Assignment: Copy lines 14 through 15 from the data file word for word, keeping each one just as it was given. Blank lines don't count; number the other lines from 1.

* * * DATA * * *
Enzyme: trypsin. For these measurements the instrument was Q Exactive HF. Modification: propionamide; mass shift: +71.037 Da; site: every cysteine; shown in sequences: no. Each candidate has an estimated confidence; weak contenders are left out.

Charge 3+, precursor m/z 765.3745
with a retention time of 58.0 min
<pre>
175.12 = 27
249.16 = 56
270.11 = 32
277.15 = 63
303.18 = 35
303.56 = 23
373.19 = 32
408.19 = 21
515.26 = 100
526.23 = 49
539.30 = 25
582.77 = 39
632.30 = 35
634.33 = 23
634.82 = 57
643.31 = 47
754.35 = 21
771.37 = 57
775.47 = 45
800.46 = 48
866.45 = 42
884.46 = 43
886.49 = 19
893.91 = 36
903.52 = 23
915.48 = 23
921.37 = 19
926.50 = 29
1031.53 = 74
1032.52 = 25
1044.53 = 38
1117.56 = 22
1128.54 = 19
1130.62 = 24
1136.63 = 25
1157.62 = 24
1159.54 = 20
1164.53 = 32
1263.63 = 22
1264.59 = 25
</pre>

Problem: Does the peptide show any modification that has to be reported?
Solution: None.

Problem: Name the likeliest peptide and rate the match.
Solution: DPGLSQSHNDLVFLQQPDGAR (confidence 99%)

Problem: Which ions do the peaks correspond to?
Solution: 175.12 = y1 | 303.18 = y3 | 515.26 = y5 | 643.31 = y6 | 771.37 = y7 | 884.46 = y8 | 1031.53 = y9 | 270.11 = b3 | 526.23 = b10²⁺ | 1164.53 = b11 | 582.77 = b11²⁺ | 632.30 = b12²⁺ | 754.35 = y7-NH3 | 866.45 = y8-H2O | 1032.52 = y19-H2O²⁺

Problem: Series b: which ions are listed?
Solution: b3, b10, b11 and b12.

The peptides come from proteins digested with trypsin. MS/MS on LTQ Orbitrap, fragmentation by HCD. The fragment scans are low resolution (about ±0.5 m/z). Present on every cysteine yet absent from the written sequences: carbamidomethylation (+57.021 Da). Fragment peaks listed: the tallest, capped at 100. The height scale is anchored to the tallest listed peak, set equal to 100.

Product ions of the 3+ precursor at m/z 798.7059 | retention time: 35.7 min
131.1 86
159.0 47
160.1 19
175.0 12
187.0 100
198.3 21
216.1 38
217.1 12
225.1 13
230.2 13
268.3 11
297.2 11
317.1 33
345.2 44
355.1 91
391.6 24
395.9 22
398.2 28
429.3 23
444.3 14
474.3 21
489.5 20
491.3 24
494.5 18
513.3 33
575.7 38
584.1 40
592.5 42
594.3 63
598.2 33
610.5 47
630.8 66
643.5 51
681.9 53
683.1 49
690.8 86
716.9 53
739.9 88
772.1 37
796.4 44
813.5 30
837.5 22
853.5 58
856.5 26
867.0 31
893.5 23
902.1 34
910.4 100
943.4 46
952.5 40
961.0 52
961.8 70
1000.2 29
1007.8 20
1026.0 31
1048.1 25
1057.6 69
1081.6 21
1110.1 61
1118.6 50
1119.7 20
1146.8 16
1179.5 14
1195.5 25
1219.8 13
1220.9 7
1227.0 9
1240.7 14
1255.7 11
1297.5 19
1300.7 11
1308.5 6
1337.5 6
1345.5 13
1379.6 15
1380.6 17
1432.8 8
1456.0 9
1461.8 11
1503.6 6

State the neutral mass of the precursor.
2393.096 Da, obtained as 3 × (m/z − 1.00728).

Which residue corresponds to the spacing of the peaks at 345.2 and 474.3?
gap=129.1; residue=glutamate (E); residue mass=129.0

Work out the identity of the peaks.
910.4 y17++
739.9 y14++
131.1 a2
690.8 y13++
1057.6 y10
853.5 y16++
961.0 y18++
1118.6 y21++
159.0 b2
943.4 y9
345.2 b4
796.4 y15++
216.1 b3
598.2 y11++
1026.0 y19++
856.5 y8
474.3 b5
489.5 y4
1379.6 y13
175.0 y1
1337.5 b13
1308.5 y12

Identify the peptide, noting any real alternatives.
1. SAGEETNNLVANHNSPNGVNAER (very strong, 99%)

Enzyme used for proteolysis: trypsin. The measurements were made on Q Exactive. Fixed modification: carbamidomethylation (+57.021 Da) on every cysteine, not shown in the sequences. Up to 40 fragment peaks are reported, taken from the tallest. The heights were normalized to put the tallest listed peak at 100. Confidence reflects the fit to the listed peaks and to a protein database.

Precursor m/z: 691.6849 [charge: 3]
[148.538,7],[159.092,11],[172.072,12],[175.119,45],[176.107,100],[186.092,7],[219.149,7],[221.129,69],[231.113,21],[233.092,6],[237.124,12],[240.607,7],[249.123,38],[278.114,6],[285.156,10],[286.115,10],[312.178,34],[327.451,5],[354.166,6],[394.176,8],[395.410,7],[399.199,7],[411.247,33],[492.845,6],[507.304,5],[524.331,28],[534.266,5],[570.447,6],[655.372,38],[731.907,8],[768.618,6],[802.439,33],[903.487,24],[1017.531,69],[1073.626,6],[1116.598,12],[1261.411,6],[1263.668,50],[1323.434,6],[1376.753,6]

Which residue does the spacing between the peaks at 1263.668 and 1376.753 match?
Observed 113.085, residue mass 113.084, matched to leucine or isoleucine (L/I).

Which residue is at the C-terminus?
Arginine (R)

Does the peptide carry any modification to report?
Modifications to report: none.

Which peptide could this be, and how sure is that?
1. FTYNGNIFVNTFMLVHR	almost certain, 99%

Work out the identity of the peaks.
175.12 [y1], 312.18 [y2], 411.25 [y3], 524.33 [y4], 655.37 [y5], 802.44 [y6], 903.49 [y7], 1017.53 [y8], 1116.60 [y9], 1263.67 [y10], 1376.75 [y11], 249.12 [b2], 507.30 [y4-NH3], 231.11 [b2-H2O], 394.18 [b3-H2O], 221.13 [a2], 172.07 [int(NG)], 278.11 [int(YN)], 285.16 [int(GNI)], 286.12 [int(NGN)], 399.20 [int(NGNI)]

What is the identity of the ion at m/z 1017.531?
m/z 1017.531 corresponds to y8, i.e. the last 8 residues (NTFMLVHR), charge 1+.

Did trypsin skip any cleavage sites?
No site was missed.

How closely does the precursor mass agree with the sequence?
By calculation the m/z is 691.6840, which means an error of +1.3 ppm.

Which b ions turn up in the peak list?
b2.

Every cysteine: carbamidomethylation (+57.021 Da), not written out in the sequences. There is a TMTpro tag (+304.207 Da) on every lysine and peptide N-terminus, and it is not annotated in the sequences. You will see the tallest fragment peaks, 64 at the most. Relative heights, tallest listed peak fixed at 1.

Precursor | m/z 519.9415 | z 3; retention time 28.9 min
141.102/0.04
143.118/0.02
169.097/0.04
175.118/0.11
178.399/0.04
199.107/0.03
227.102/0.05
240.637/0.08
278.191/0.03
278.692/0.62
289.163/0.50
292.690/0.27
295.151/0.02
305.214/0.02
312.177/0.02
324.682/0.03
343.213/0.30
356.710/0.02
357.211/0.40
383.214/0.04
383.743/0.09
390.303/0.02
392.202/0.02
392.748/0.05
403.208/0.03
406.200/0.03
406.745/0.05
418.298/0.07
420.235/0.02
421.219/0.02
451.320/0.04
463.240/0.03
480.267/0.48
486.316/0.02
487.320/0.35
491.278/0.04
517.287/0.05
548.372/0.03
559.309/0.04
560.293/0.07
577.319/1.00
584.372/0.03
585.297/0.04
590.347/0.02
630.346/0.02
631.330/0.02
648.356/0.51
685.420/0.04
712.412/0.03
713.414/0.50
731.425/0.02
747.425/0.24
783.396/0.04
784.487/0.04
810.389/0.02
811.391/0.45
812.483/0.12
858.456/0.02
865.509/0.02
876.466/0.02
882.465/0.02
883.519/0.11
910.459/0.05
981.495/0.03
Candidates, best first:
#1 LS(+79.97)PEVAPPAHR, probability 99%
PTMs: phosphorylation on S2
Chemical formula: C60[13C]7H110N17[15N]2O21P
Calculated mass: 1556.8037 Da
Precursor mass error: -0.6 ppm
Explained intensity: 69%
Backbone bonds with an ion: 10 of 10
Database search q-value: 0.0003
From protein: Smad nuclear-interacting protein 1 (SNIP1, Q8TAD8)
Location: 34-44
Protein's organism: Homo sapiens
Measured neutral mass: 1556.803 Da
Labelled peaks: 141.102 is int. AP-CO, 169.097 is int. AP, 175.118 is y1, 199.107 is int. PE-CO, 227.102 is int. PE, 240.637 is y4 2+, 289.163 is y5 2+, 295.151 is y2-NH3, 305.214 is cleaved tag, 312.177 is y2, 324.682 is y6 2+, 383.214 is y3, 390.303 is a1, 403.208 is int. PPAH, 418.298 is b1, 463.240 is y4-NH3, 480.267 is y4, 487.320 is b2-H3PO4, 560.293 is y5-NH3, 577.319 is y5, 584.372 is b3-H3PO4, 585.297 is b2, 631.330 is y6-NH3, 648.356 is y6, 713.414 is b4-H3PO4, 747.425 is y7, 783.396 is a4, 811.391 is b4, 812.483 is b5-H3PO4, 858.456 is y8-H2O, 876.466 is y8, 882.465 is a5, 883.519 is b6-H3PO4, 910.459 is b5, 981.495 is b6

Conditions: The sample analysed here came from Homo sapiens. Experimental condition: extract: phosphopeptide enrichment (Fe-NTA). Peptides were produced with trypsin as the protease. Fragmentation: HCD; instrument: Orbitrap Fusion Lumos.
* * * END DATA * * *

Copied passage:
526.23 = 49
539.30 = 25